Likewise, my motive for this site is not to hawk products, tools or opportunity. It is to keep myself accountable and motivated by tracking my progress via a publicly visible medium. As the saying goes, the secret to one's future lies in their daily habits. So I will be posting my daily adherence (or lack thereof) to the 9 CORE steps as prescribed by World Wide DreamBuilders. Due to the nature of the steps, not all 9 steps are able to be accomplished every day, so I will do a weekly and monthly review as well.

Unlike John Stone, I obviously cannot mark my progress with a daily photo. With a business, the measuring stick is profit. The logical key criteria for measuring profit with this business model seem to be revenue, expenses, time investment, and Out-Of-Pocket Expenses, i.e. expenses that must come from the IBO's personal budget rather than his/her business revenue-- this seems to be of key interest to both IBO and critic (not to mention my wife.)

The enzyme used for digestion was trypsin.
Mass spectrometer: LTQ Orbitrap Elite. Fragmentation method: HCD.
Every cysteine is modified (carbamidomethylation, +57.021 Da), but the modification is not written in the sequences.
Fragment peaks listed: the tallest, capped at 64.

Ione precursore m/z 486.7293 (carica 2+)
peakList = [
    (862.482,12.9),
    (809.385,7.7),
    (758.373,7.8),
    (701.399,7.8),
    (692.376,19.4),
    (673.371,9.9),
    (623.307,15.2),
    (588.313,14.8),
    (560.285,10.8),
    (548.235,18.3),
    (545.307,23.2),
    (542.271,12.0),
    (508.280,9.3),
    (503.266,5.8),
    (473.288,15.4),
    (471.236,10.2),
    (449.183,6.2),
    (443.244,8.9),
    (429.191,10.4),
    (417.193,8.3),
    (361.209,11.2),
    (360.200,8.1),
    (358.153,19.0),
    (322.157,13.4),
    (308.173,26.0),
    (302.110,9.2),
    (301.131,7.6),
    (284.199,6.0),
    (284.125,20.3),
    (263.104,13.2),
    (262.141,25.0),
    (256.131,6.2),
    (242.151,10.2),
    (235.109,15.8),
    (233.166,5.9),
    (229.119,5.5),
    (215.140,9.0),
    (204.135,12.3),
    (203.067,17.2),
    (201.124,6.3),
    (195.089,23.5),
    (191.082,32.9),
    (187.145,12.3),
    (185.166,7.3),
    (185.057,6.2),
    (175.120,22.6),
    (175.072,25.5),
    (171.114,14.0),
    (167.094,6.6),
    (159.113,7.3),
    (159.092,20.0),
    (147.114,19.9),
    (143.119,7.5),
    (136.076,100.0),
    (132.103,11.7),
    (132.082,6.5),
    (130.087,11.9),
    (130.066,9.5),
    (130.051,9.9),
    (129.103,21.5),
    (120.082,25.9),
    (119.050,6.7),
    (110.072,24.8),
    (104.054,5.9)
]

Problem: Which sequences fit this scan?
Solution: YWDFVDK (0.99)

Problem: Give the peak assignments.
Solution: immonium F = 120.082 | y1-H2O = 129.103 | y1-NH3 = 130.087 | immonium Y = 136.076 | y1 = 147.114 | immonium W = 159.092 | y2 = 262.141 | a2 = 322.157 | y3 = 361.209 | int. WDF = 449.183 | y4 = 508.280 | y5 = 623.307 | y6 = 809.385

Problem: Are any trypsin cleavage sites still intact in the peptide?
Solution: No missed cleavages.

Some critics contend that as an IBO franchises or duplicates themselves to sponsor other IBOs, these criteria should be extended to account for all time, all expenses, and all revenue incurred by all sponsored IBOs to be an accurate picture of how efficient or profitable their business is. This is a clever but inherently fallacious argument, because of the independent nature of each business, regardless of their Line Of Sponsorship (LOS) affiliation.
To use the familiar analogy, an IBO's role is like a McDonald's franchisee, with regards to his/her own "store" (the "first circle" of personal use, retail clients, and wholesale clients under 100 PV) and the accounting of revenue, expenses and time are appropriate specific to those aspects. However, in his/her role related to any IBO(s) sponsored they are operating as a franchisor, and the accounting thereof should be measured like McDonald's Corp would: When is that last time you saw the payroll expenses for thousands of teenage cashiers and fry machine operators show up on McDonald's Corp quarterly reports? You haven't, because those are expenses for each individual franchisee.
Nice try though... Thank you, drive through.